Chile: The Crazy weather in Torres Del Paine

 

“You are so lucky!  We’re expecting to have the best weather of the year while you’re at Torres Del Paine! (TDP)  These next five days are going to be spectacular, no clouds, blue skies and the best weather all year!”  Exclaimed the woman giving the informative speech on what is considered the best national park in South America.

This informative speech is given every day in Puerto Natales, Chile to assist trekkers and campers to the ins and outs of planning a trip to the TDP.  Every year, over 100,000 people come to southern Patagonia to embark on one of two possible treks. Some do the four to five day “W trek” as the shape of the trek is in a “W”.  Others decide to do a seven to eight day circuit, or the whole way around.  As she went on for the next hour of what to do and what not to do, all that played through my head was that opening line.  Nothing else mattered.  The TDP trek was what started this whole South America planning.  It is the one place in South America that I cared to see.  It was supposed to be the best weather of the year.

Excited, I could hardly wait to get to the park as the trip to South America I planned revolved around this trek.  Our bus left before dawn and there were a few clouds scattered throughout the sky.  The Park is only 100 miles away so I figured that the weather would be the same there. As I was up all night double checking that we had everything that we needed, where to go and everything else, I slept the entire way to the park.

“Honey, we’re here!” whispered my wife as she gently shook me awake.  We arrived at the park just past 11:00 A.M.  When the fog of sleep lifted and I opened my eyes I looked out the window of the bus and my jaw literally dropped. Unfortunately, the fog from sleeping was the only thing was the only thing that had lifted.  I just about cried at the sight that was in front of me: fog, fog and more fog.  The most spectacular sight that I had been waiting to see was right in front of me and I couldn’t see more than 300 feet off the ground.  What happened?  Where did this weather come from?  The information given the day before said that they were expecting the best weather of the season!  I had to still be dreaming I thought to myself.  Unfortunately, it was not a dream.  It was reality!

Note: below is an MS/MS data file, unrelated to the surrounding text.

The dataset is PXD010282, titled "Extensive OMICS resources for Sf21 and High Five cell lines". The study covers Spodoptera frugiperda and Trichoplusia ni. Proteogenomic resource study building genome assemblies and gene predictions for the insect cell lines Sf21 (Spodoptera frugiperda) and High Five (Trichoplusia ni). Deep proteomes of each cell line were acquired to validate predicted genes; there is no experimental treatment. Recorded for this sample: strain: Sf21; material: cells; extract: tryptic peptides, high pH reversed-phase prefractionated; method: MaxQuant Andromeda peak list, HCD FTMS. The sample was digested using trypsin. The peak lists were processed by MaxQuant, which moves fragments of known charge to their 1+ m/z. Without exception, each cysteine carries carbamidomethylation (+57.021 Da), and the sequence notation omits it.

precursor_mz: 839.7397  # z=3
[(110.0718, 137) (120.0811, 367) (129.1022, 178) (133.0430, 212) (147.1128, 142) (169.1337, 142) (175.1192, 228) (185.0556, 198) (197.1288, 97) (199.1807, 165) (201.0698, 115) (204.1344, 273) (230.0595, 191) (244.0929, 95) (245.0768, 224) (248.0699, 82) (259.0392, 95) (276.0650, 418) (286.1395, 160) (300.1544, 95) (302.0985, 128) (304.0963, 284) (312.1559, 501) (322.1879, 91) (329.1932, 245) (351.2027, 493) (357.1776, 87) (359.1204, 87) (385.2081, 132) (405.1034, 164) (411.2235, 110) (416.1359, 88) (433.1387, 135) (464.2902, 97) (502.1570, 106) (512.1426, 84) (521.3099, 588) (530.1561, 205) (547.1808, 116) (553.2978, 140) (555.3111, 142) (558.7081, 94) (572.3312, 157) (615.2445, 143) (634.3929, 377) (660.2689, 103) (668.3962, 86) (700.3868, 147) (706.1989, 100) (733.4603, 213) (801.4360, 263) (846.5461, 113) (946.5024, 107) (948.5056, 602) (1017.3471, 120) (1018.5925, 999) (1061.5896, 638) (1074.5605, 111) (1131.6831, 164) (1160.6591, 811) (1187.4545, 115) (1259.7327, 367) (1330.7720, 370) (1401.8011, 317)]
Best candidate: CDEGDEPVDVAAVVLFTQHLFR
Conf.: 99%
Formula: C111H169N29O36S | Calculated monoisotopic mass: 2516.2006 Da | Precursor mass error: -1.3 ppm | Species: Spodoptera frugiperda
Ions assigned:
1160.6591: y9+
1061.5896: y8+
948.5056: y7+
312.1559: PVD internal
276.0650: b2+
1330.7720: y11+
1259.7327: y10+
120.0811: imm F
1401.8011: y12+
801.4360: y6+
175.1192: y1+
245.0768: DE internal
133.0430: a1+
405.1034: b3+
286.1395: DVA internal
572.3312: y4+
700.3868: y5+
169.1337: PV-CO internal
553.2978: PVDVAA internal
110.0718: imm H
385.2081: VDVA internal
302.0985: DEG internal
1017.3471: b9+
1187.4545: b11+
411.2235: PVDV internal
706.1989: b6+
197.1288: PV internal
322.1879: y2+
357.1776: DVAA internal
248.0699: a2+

The most popular way to start the trek is by a catamaran that picks up trekkers to shuttle them from the bus stop to the beginning of the trek.  It departed as scheduled and went across Lago Pehoe at noon.  This is where the best panoramic view of the TDP is supposed to be and all I could see was the base of the mountains.  I just about cried. I just couldn’t believe that what is considered the best view in South America was right in front of me and all I could see was clouds!  Half an hour later we departed the catamaran and started our 11KM (7 mile) hike to the first night of camping.  Our first day of hiking ended uneventfully at Lago Grey, at the base of the Glacier Grey, one of the few glaciers that are advancing instead of retreating.  I couldn’t see anything though as there were nothing but clouds.  We set up camp at the campground, cooked some rice and went to sleep.  Carrying our thirty pound backpacks had taken a toll on our feet and we just wanted to sleep.

Lago Grey with Glaciar Grey in the background
Lago Grey with Glaciar Grey in the background

In the morning, my wife and I awoke to the unexpected thumping of rain drops on our tent.  We had a long 17KM (12 mile) hike today so we started early, at around 9AM.  We shook off our tent of all the water, folded up our tent the best that we could and packed it into the bag that it packs into.  I expected the rain to stop as the day progressed.  I expected the sun to burn off the clouds and the sky to show itself.  Boy was I wrong!

The second day of trekking backtracks on the first day and continues onto the second part of the trek.  Trekkers have the option to stay the second night where the catamaran drops off its passengers the day before.  There is a nice lodge there that people can hang out at.  All we had to do was set up our tent and go inside to hang out until we were ready to go to sleep.  The other option was to continue another 5.5KM (3 miles) to an abandoned campground that was closed due to sanitation issues.  I begged my wife to stay at the lodge.  The other reason I wanted to stay was because it was about 5PM and the next part of the trip was expected to take 2 and a half hours.  Our feet were killing us.  Hiking is not like walking on even terrain on a sidewalk, its climbing up near vertical ledges, jumping over streams, trudging through mud, slipping on rocks and expecting the unexpected to occur.  It was raining and I didn’t want to set up the tent in the rain.  I didn’t want to slither into a wet sleeping bag and most of all, I didn’t want to have to put on wet clothes in the morning.  The only plus to hiking to the next campsite was that it was free.  That was it.  Of course, she wanted to trek on in the hopes that the next day would bring sunshine.

The best view of the second day!  Clouds!
The best view of the second day! Clouds!